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Mark O. Martin

The real issue, over and over, is self versus nonself. Look at the issue of "cheaters" in Greg Velicer's work with myxobacters.

Travisano, M. and G.J. Velicer (2004). "Strategies of microbial cheater control." Trends Microbiol. 12: 72 - 78.

"Cheating" applies to all kind of microbe-microbe interactions, after all.

I haven't actually sat down and done the experiment, but does a given strain of Bdellovibrio "prefer" other bacteria to its sibs? Interesting question, but it remains important to keep in mind that what we "set up" in the laboratory does not reflect the natural situation very closely. It reminds me very much of my old system of Sinorhizobium meliloti and alfalfa---mutant bacteria added to bare roots on agar, and drawing conclusions about nodulation effects. The lab found out a great deal, but the interplay of the diverse rhizosphere microbiota is a tough nut to crack. Hence my thinking about "cheaters."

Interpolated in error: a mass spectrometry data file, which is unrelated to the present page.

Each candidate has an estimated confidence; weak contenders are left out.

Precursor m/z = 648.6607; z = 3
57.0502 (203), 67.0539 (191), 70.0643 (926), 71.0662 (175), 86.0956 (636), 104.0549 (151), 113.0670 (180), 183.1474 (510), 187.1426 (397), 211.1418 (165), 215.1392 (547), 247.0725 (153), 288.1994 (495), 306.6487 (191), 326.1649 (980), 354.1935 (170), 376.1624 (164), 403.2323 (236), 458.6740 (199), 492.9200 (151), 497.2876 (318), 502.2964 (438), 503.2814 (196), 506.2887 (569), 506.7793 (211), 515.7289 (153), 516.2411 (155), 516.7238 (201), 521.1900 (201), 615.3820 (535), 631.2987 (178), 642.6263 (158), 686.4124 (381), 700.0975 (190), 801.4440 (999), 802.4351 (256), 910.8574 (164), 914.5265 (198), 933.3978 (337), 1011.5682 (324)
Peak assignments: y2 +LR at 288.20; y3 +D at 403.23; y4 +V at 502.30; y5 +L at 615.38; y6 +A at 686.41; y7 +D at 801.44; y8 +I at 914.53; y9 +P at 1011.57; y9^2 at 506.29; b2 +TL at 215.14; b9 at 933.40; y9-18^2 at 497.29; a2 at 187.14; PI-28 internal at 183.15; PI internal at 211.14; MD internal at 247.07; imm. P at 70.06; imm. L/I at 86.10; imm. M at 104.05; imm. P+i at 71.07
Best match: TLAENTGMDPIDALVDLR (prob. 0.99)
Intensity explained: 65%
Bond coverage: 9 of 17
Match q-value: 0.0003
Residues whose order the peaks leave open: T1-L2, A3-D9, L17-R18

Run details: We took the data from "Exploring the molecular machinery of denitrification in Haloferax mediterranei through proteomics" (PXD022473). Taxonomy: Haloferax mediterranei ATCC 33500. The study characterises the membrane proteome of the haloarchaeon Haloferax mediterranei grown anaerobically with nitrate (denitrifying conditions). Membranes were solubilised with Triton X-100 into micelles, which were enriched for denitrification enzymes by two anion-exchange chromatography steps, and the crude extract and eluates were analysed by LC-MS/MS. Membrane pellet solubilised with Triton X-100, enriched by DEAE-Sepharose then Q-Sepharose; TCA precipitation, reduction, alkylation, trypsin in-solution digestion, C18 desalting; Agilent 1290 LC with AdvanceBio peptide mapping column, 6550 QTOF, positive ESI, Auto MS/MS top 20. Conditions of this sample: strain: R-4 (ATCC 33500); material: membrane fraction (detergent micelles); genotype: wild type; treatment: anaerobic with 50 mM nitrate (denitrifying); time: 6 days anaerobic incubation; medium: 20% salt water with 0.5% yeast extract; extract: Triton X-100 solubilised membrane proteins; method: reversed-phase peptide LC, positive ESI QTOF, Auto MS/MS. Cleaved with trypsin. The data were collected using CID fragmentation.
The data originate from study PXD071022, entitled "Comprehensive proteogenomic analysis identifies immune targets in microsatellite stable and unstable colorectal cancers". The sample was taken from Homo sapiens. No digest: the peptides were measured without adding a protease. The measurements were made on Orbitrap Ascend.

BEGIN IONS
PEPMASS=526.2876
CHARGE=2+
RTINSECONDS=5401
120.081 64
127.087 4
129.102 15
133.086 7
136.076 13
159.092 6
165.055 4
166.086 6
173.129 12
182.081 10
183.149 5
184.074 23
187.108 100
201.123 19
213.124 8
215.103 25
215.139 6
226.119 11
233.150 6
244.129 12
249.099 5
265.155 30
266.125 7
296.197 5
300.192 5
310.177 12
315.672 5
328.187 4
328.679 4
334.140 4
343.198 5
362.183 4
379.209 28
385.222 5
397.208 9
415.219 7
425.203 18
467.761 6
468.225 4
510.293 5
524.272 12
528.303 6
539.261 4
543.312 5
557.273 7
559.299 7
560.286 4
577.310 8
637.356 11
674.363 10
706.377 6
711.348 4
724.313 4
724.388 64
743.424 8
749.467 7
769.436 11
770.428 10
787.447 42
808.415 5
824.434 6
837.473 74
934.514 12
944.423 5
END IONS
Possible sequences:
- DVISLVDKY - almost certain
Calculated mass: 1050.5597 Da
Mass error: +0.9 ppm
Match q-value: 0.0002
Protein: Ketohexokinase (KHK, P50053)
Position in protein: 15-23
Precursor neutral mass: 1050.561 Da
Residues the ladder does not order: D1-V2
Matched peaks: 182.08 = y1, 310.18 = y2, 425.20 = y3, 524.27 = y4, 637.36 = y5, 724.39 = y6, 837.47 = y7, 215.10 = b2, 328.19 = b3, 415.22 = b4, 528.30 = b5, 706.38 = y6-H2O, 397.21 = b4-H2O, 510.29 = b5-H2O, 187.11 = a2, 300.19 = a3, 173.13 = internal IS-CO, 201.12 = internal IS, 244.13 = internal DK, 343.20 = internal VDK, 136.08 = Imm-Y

The "dead hand" of Darwin is ever with us. And to borrow from J.B.S. Haldane, I don't believe that the microbial world is merely stranger than we imagine. It is stranger than we can imagine.

I particularly appreciate seeing references here to "old" papers that genome-philes may have missed. The most important instrument in a laboratory is not a fancy qPCR thermocycler, but eyes and brain. This paper reminds me of that principle:

Shuman, H.A. (2003). "Just toothpicks and logic: how some labs succeed at solving complex problems." J. Bacteriol. 185: 387 - 390 (with three cheers for Jon Beckwith, who, like Elio and several other posters here, has forgotten more than I will ever know about microbial genetics).

Oh...and happy Thanksgiving to all microphiles, near and far.

Elio, I am vacationing with my family in Long Beach, Washington, and thought of you when I saw not one but two "mushroom hunting" guides in the gift shop of our hotel. Well, I am actually grading papers, but you know what I mean.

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